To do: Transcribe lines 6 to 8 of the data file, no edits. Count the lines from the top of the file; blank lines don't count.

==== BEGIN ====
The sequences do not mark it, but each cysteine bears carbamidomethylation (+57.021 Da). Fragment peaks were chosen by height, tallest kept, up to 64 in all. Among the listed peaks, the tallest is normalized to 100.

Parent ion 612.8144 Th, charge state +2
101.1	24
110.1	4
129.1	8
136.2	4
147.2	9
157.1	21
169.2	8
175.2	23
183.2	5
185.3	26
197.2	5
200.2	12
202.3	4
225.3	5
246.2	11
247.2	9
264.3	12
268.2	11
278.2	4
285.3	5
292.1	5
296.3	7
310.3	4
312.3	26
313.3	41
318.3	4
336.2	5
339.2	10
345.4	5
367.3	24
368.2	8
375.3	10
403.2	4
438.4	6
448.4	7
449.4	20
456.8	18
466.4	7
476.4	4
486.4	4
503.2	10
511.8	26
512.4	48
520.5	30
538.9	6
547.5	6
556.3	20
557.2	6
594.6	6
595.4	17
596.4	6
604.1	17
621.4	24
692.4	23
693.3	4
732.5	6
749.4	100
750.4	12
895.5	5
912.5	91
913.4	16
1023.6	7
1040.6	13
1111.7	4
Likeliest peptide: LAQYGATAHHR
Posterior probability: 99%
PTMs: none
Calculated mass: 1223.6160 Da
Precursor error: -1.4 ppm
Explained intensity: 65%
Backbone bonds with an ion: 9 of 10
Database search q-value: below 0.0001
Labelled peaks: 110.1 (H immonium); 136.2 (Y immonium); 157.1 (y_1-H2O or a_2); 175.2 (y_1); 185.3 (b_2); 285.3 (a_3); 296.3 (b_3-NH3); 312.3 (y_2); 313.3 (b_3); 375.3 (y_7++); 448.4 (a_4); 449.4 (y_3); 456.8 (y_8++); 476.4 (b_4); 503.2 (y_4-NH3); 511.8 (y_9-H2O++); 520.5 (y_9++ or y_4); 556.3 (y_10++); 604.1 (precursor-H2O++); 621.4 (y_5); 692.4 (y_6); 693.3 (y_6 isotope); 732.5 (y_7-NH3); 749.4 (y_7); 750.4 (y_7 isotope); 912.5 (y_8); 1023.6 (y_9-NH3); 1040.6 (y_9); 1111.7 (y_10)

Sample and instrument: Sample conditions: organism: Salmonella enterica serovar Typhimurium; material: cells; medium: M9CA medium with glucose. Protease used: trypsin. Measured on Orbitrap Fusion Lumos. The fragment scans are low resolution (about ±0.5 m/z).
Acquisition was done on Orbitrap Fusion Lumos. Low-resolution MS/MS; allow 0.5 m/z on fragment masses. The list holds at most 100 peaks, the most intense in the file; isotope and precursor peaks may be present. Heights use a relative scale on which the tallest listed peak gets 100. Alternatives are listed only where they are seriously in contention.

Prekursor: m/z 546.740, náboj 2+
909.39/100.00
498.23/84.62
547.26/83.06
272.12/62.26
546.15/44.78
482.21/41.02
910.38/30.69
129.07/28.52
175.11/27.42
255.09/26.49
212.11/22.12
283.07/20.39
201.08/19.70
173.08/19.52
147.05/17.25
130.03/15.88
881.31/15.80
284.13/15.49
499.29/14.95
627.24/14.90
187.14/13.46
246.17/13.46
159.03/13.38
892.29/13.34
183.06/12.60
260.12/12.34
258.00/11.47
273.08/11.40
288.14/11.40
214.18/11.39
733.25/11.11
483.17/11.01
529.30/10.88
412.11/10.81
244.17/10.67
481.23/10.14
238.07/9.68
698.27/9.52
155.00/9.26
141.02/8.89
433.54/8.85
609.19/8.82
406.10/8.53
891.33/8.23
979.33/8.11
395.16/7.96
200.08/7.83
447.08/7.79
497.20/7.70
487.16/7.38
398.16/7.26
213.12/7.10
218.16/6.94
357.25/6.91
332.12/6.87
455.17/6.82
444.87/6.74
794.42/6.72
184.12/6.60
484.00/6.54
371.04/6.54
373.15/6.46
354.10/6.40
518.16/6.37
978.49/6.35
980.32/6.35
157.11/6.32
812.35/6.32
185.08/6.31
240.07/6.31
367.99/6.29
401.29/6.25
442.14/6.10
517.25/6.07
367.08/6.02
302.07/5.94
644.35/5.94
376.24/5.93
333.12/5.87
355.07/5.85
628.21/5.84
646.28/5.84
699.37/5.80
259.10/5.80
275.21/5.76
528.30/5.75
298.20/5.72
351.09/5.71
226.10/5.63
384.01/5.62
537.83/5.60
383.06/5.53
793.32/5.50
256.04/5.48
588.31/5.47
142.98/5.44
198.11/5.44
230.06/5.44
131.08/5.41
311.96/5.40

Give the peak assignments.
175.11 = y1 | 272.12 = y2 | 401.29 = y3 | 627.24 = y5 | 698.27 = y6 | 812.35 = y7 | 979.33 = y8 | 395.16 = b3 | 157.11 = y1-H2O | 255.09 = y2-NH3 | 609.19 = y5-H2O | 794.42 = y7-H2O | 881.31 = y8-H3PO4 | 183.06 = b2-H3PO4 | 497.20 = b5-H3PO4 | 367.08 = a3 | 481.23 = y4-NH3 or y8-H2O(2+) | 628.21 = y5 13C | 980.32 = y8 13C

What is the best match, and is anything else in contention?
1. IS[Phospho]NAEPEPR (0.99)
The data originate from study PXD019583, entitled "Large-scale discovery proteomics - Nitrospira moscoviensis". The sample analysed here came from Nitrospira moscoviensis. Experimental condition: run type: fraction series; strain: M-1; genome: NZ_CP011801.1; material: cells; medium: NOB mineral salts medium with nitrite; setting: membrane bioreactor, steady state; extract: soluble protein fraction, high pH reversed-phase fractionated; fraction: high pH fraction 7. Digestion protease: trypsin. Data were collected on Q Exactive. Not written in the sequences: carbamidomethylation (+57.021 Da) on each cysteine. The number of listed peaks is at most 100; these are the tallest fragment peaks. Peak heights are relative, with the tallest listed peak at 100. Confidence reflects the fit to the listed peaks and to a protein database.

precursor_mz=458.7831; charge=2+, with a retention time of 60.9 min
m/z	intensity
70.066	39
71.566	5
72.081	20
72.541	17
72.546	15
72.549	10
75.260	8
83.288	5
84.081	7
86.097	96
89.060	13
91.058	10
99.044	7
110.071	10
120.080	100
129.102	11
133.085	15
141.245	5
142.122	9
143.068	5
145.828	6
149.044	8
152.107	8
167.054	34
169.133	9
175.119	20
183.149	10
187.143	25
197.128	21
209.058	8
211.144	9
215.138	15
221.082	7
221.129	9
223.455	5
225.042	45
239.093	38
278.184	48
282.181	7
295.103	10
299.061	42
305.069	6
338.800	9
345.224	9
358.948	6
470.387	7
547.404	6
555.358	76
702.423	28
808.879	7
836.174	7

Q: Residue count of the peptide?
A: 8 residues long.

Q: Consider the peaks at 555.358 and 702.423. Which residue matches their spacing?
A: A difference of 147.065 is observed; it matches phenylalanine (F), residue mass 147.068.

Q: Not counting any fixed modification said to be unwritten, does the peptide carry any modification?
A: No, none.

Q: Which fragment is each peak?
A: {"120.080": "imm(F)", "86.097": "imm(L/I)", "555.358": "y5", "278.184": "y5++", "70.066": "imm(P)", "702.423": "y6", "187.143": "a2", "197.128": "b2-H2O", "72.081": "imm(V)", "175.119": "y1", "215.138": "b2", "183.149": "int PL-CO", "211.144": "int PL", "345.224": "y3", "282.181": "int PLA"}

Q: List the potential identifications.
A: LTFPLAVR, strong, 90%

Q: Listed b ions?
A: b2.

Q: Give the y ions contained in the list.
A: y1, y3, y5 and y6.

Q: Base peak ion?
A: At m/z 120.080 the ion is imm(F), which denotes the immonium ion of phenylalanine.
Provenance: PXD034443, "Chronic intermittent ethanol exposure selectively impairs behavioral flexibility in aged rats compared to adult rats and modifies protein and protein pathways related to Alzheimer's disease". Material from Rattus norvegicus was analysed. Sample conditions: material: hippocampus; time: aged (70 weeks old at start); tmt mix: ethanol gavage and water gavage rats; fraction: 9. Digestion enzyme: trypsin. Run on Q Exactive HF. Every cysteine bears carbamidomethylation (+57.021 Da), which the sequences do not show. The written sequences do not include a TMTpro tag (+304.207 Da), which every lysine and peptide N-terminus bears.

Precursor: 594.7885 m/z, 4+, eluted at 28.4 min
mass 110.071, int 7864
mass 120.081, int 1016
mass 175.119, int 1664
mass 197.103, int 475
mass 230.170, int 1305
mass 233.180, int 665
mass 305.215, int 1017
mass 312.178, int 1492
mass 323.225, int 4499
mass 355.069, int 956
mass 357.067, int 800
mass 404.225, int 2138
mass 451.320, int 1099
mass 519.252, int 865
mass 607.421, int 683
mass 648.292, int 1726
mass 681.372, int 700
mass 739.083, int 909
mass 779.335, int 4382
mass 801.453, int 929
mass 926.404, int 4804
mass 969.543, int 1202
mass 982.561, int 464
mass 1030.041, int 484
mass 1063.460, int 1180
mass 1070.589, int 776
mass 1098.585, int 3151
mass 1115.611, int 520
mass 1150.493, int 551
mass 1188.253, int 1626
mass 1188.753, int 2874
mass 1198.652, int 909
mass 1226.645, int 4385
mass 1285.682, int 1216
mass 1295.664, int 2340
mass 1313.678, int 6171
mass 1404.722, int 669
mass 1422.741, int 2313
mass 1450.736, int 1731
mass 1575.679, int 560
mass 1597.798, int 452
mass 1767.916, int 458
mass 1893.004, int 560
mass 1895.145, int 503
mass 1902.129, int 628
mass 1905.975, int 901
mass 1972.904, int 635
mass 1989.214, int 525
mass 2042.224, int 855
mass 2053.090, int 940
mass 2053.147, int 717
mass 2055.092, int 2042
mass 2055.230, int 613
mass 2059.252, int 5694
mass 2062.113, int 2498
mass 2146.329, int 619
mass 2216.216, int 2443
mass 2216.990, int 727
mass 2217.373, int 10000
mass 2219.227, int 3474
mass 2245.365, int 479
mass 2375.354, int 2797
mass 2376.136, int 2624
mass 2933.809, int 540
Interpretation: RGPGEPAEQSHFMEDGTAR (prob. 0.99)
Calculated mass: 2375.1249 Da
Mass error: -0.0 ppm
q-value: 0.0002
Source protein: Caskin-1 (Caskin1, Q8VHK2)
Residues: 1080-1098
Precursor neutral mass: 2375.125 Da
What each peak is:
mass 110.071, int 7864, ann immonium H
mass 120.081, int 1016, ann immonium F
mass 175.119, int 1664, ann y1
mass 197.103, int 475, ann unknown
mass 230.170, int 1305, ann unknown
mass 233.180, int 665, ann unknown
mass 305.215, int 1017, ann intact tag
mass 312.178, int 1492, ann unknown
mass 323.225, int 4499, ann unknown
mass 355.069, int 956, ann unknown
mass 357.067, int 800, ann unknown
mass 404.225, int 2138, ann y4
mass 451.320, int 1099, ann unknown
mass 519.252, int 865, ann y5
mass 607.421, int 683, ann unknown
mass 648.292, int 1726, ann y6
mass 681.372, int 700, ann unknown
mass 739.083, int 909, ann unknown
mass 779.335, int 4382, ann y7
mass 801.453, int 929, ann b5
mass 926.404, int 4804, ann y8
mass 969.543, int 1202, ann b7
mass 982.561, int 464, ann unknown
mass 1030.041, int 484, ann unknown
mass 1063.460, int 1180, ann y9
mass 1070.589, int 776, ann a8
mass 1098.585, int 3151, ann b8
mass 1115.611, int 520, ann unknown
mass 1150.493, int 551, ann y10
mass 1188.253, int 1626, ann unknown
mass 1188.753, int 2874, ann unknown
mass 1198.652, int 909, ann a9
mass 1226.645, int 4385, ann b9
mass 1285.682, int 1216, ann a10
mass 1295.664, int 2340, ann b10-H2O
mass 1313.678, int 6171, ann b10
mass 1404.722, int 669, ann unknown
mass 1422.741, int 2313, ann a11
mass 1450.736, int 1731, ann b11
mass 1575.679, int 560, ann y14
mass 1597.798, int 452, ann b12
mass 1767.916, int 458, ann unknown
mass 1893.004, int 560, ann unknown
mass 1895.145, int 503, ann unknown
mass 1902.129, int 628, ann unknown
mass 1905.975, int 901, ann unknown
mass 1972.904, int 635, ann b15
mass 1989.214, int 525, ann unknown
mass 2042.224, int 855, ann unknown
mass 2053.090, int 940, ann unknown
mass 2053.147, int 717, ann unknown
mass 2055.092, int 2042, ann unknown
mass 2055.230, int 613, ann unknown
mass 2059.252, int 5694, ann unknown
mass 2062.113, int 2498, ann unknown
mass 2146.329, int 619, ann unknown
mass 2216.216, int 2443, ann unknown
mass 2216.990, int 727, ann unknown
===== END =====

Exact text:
136.2	4
147.2	9
157.1	21